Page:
The WHO estimates vaccine makers could produce 4.9 billion pandemic flu shots a year in the best-case scenario, though this will still not be enough for the entire world population of more than 6.5 billion, particularly if it turns out that people need more than one injection to gain immunity.
The 4.9 billion estimate would be significantly lower if there was no wholesale switch from seasonal to pandemic flu vaccine-making.
Jun 17, '09sanofi-aventis to donate 10% of swine flu vaccine to who
some practice corporate responsibility and others don't.
Quote from afludiary.blogspot.com
the french drug maker sanofi-aventis has offered to donate 10% of their pandemic vaccine run to the world health organization for distribution to developing countries. the eventual number of donated doses could reach 100 million, although it would probably take several years to achieve that kind of donation. this offer is in response to a plea from director-general margaret chan that vaccine manufacturers not forget the plight of the developing world.
last week, the drug giant novartis indicated that they would not be willing to donate vaccine.
sanofi-aventis donating swine flu vaccine to who
by linda a. johnson, ap business writer
trenton, n.j. (ap) -- french drugmaker sanofi-aventis plans to donate millions of doses of swine flu vaccine to the world health organization for use in poor countries, chief executive christopher viehbacher said wednesday.
viehbacher said his company is making a "flexible donation" of a total of 100 million doses of vaccines against swine flu and bird flu.
the company had committed last june to donating 60 million doses of pandemic vaccine to protect people against the bird flu virus, a type designated as h5n1 influenza.
speaking at the pacific health summit, a meeting of global officials in science, industry, medicine, policy and public health in seattle, viehbacher said he wants to support the request of world health organization director-general margaret chan for common action in fighting the swine flu pandemic.
"exceptional times require exceptional responses. we need to act responsibly, and we all have to play our part," he said in a statement.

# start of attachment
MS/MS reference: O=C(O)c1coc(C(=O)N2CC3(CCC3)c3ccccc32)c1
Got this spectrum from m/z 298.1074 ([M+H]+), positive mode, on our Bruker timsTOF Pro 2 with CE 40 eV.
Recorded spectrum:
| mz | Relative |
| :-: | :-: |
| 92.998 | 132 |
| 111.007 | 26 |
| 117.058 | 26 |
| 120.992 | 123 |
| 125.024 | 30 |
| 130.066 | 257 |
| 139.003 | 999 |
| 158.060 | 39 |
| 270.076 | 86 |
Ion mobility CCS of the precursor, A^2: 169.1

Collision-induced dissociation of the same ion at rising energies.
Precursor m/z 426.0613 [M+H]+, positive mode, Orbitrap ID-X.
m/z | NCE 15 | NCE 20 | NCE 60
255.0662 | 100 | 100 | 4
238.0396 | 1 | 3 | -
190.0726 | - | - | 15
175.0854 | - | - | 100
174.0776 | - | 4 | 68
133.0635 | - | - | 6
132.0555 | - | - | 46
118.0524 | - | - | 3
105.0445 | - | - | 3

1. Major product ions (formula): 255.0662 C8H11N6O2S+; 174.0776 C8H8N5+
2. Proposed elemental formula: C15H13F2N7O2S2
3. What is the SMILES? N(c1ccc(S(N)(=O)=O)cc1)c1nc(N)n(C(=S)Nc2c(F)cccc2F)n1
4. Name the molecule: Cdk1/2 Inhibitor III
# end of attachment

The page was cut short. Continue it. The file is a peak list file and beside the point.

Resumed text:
viehbacher said that once his company starts production of vaccine against swine flu, or h1n1 flu, it will reserve 10 percent of its output for the who to help fight the flu pandemic in developing countries.
Jun 17, '09WHO welcomes Sanofi-Pasteur's donation of vaccine
Good publicity for Sanofi-Pasteur.
Quote from www.flutrackers.com(hat tip flutrackers/ironorehopper)
Sanofi-Pasteur to donate 100 million doses of influenza H1N1 vaccine to WHO
"We welcome this very generous gesture by Sanofi-Pasteur. One hundred million doses of vaccine against the pandemic H1N1 2009 virus is a sizeable and generous gesture to and on behalf of the world's less-developed countries. WHO will now work to ensure that this vaccine gets to groups who otherwise would have no access to pandemic vaccines.
"It is gratifying that vaccine manufacturers are demonstrating their solidarity with WHO in protecting the health of the world's poorer people: influenza knows no boundaries and so to protect people in one country is to protect us all."
Sanofi-Pasteur made its announcement of the donation of 100 million doses of vaccine at the Pacific Health Summit in Seattle, USA.
WHO Director-General Dr Margaret Chan will be speaking there tomorrow.
Jun 17, '09
Jun 17, '09Quote from truernThanks for the article, truern.
I think that I would want to know which company's vaccine that they would be testing on me before I stick my arm out though.
Novartis is the new cell based technology, and Sanofi-Pasteur is egg based. It could even be Glaxo SmithKline's new adjuvated vaccine. They would have to tell me first...
I guess I am not going to volunteer. I'll just wait and see how you guys do first! Let me know.